Prescription Drug Monitoring Programs

Crady deGolian and Rick Masters recently spoke about CSG’s ongoing effort to assist states in developing a prescription drug monitoring compact at the sixth annual Harold Rogers PDMP Meeting in Washington DC.  The meeting, which was presented by the Alliance for State with Prescription Drug Programs, drew state PMP administrators, federal officials and national organizations with an interest in reducing the abuse of prescription drugs.  During the presentation Crady and Rick educated the group about compact law, provided specific details about the ongoing PMP compact, and answered several questions about the future of the project.

On May 11, President Obama announced a new approach to "confronting the complex challenge of drug abuse and its consequences."   The new National Drug Control Strategy calls for reducing the rate of youth drug use by 15 percent over the next five years and for similar reductions in chronic drug use, drug abuse deaths and drugged driving.

The National Center for Interstate Compacts continues to play a leading role in the development of an interstate compact that would allow states to securely share data about the use and movement of prescription drugs across state lines.  The project, which began in the fall of 2009 through funding from CSG’s 21st Century Foundation, has been widely endorsed by stakeholders and subject matter experts.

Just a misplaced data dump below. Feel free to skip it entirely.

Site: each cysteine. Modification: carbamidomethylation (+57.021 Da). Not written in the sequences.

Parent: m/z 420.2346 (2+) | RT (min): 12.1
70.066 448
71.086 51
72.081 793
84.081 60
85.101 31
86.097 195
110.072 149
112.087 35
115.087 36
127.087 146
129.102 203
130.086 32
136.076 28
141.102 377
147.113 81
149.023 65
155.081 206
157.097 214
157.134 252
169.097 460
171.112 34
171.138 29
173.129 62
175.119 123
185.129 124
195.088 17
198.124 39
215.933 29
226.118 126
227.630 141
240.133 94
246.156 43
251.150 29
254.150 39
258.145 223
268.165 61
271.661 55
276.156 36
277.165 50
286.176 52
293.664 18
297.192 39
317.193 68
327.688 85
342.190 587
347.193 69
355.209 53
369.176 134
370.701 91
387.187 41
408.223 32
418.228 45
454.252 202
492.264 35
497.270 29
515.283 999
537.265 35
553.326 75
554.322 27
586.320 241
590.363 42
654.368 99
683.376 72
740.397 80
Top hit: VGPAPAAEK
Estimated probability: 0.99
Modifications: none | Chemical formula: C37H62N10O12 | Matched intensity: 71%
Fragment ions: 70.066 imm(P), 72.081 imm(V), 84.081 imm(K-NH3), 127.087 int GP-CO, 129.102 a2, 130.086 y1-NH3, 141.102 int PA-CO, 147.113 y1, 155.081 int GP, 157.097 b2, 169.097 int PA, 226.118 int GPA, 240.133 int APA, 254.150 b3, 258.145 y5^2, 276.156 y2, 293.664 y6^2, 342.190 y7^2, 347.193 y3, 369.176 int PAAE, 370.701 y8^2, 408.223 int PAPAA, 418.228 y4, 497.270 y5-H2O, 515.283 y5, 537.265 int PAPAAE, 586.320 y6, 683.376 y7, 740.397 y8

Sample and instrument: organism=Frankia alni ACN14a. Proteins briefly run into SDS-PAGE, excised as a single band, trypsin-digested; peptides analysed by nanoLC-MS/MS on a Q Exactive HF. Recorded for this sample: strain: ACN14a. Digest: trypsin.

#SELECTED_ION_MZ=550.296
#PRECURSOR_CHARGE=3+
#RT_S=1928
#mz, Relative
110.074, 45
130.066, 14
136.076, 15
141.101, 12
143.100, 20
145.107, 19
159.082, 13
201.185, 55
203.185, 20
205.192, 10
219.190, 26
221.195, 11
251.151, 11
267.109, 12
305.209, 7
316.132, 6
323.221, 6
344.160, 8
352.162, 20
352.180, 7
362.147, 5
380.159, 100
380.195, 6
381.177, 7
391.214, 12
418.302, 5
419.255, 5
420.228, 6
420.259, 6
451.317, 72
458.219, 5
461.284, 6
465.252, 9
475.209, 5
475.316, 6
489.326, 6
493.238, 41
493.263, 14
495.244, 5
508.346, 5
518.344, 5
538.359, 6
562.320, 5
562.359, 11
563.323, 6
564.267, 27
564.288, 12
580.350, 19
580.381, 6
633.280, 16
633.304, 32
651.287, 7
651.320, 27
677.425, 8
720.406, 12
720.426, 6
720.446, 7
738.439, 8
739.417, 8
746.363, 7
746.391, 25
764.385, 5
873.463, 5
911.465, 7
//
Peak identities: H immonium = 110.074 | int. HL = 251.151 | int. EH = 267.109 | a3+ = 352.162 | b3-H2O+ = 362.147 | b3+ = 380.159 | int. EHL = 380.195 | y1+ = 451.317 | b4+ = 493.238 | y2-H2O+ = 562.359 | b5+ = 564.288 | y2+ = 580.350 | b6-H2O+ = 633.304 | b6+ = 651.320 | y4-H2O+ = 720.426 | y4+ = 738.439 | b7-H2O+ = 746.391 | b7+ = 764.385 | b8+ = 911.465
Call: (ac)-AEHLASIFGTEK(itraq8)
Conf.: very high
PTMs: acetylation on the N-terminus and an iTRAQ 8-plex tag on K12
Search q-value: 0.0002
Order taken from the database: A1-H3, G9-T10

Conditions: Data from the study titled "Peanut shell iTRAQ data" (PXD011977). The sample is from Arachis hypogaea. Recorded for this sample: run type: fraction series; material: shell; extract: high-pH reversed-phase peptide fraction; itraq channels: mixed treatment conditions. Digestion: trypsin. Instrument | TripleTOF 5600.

State prescription drug monitoring programs are used to control drug misuse that cause the epidemic of accidental deaths. CSG's interstate compact will enable efficient data sharing between states for public health and law enforcement purposes.

State eNews Issue #38 | January 20, 2010
 

Kentucky has a pretty good program for monitoring the dispensation of prescription drugs.

The Kentucky All Schedule Prescription Electronic Reporting system—or KASPER for short—requires anyone who writes a prescription in the state to report it to the system within seven days, said Dave Hopkins, KASPER program manager.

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